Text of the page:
The dual-NRTI combination of zidovudine (ZDV)/3TC has extensive durability, safety, and tolerability experience. Bone marrow suppression, which was manifested by macrocytic anaemia and/ or neutropaenia, was seen with ZDV. ZDV was also associated with gastrointestinal toxicity, fatigue, and possibly, mitochondrial toxicity, which included lactic acidosis/hepatic steatosis and lipoatrophy. Because of its greater toxicity as compared to TDF/ FTC or abacavir (ABC)/3TC and the need for a twice daily dosing, the panel recommends ZDV/3TC as an acceptable, rather than a preferred or alternative, dual-NRTI option (11). Jiménez-Nåcher et al., (1) showed that three major forces have driven the prescription of different antiretrovirals in the last decade, namely their efficacy, safety profile and simpler administration. It is vital to make these assessments in both clinical trials (reflecting the efficacy of the therapy which is given under experimental conditions) and community-based settings (reflecting the effectiveness of the therapy as it is prescribed and used in practice). To conclude, the most frequently used antiretroviral regimen was the 3TC + NVP+ d4T combination. Its prescription pattern was quite in contrast to that which was followed in the developed countries. The newer NRTIs were less frequently used and this may be because of the affordability of the patients and their availability.

References

1.
Jiménez-Nåcher I, García B, Barreiro P, Rodriguez-Novoa S, Morello J, Gonzålez-Lahoz J, et al. The trends in the prescription of anti-retroviral drugs and their impact on the plasma HIV-RNA measurements. J. Antimicrob. Chemother. 2008; 62 : 816-22.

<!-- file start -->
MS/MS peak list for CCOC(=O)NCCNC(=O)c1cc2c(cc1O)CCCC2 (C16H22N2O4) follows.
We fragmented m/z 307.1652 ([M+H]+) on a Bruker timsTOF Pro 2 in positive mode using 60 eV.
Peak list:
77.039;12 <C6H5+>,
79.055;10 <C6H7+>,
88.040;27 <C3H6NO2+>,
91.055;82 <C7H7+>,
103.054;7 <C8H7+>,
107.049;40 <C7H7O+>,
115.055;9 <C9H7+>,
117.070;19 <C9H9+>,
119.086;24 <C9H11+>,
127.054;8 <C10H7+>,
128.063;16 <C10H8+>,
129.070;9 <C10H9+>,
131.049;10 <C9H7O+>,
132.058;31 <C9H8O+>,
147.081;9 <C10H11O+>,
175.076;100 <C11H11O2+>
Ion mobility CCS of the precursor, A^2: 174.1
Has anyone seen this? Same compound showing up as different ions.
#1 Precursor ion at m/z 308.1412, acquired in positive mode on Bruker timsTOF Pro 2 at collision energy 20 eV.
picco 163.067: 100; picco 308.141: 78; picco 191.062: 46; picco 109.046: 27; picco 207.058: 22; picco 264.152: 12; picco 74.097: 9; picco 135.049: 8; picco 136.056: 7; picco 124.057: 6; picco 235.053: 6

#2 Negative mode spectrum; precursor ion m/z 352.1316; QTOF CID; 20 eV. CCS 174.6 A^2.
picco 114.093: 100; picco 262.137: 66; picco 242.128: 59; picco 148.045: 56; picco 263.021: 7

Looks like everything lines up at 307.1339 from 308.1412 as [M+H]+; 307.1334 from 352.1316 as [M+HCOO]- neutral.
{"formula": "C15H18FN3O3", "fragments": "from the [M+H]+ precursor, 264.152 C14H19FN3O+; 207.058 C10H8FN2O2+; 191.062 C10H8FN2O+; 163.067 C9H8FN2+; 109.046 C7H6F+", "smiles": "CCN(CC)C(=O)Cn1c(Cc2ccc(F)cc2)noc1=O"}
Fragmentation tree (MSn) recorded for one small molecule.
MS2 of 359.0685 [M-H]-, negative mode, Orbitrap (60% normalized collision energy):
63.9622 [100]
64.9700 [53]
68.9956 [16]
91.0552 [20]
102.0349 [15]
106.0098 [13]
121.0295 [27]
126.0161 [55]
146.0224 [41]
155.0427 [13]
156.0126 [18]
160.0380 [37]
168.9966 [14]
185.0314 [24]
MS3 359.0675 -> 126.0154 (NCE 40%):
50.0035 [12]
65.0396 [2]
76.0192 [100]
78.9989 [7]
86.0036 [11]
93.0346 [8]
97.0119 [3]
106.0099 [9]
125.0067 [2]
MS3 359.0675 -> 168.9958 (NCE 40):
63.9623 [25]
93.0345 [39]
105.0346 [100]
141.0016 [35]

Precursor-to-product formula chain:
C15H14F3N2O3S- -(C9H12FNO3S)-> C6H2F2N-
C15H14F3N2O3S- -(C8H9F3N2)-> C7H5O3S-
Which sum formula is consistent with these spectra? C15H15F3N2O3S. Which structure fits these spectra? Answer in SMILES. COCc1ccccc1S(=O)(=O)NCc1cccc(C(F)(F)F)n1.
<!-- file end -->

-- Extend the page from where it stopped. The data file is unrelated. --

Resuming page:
2.
Easterbrook P, Phillips A, Hill T, Matthias R, Fisher M, Gazzard B, et al. The UK Collaborative HIV Cohort (CHIC) Study Steering Committee. The patterns and the predictors of the use of different antiretroviral drug regimens at the treatment initiation in the UK. HIV Medicine, 2008;9: 47–56.
3.
The Panel on Anti-retroviral Guidelines for Adults and Adolescents. Guidelines for the use of antiretroviral agents in HIV-1-infected adults and adolescents. Department of Health and Human Services. October 14, 2011; 48–63. Available at http://www.aidsinfo.nih.gov/ ContentFiles/AdultandAdolescentGL.pdf. Accessed [accessed on 16 march 2012].
4.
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DOI and Others

ID: JCDR/2012/4301:2467

Date of Submission: Mar 19, 2012
Date of Peer Review: Jun 22, 2012
Date of Acceptance: Aug 04, 2012
Date of Publishing: Sep 30, 2012

JCDR is now Monthly and more widely Indexed .